Natalie wins Human Values award

Team South Africa, led by Natalie du Toit,
enters the National Stadium during the
opening ceremony of the 2008 Paralympics.
(Image: Sascoc)

Natalie du Toit receives the IAHV
Youth Leadership Award 2008 from
Albanian Prime Minister Sali Berisha.
(Image: IAHV)

Du Toit’s courage and fierce competitive
spirit has taken her to the top.
(Image: Sascoc)

Janine Erasmus

South African swimming champion Natalie du Toit, the only leg amputee ever to have qualified for both the Olympics and Paralympics, was honoured by the International Association for Human Values (IAHV) with their 2008 Youth Leadership award. The award pays tribute to young people who demonstrate an unsurpassed professional performance or outstanding qualities of social responsibility.

Du Toit had already made history several times before she dived into the water of Beijing’s Shunyi Rowing-Canoeing Park, the scene of the inaugural men’s and women’s Olympic 10km marathon swimming event. She is the first female leg amputee ever to qualify for the Olympic Games, according to Time magazine, who named her as one of its 100 athletes to watch during the 2008 summer games.

Her compatriot, controversial 400m amputee sprinter Oscar Pistorius, who runs with carbon-fibre prosthetic blades and goes by the fond nickname of Blade Runner, did not qualify for the Olympics. Pistorius was deemed eligible by the Court of Arbitration for Sport after the International Association of Athletics Federations barred him from competitions conducted under its rules, including the 2008 summer Olympics. Pistorius went on to win three gold medals at the Paralympics.

Du Toit was the only South African on Time’s list and while the team as a whole failed to live up to expectations, she was the pride of South Africans at home and abroad and the darling of the international press. Polish table tennis player Natalia Partyka was the first arm amputee to compete at Beijing 2008.

Vote for Natalie du Toit as the international female open water swimmer of the year. The winners will be selected on 1 January 2009. At the time of writing du Toit was joint third in the poll, but with 41 days left to vote South Africans can change her ranking!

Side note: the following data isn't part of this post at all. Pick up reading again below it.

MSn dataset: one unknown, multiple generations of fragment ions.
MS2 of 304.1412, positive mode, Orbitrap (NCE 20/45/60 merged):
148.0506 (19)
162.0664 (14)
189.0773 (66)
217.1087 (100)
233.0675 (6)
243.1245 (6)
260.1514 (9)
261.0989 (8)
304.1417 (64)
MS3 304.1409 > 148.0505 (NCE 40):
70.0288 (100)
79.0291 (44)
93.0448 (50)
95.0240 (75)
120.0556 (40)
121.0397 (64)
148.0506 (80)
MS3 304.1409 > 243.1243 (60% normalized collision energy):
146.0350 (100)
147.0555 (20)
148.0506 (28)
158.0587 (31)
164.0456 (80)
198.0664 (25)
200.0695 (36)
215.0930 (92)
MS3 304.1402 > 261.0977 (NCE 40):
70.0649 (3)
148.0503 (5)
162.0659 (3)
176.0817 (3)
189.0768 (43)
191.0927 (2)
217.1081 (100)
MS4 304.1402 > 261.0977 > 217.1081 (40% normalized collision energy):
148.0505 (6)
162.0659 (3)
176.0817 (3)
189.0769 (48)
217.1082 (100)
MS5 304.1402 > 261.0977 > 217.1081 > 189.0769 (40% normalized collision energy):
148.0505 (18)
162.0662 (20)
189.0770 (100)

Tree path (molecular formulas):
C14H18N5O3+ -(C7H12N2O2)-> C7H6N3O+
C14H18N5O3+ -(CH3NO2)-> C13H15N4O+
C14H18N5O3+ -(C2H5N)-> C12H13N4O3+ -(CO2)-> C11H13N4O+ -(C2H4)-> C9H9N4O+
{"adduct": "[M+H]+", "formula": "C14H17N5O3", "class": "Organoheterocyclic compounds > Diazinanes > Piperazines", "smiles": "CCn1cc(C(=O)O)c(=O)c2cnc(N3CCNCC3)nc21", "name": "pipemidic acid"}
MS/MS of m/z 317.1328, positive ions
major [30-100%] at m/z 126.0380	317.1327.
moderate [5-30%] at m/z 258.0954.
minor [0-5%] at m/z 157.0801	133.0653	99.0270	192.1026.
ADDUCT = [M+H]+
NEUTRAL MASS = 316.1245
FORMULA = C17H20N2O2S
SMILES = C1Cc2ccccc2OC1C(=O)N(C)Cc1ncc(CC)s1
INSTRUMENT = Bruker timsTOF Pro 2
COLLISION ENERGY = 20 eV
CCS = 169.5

Unquenchable spirit

Du Toit was honoured by the IAHV because of her unquenchable spirit, said board member Christoph Glaser. “We admire the fact that she has become a source of inspiration to the youth of her country,” he added.

The IAHV is a UK-chartered charity that works solely for the development and promotion of human values. Founded in Geneva in 1997, the IAHV operates around the world, including South Africa. The organisation gives its Human Values awards to those whom it believes to have upheld core human principles through their dedication, commitment and hard work. Former South African President Nelson Mandela is a previous recipient.

The award was bestowed on du Toit at the European Parliament in Brussels during the World Youth Forum, part of the Ethics in Business – Corporate Culture and Spirituality Conference. The annual event brings together a diverse mix of politicians, academics, and business and spiritual leaders from many countries to discuss ongoing implementation of an ethics-based approach to deal with the challenges in today’s global markets.

Du Toit was also a guest speaker at the conference. “It is a real honour to be representing South Africa and to receive this award, especially at this prestigious event which includes such esteemed delegates,” she said.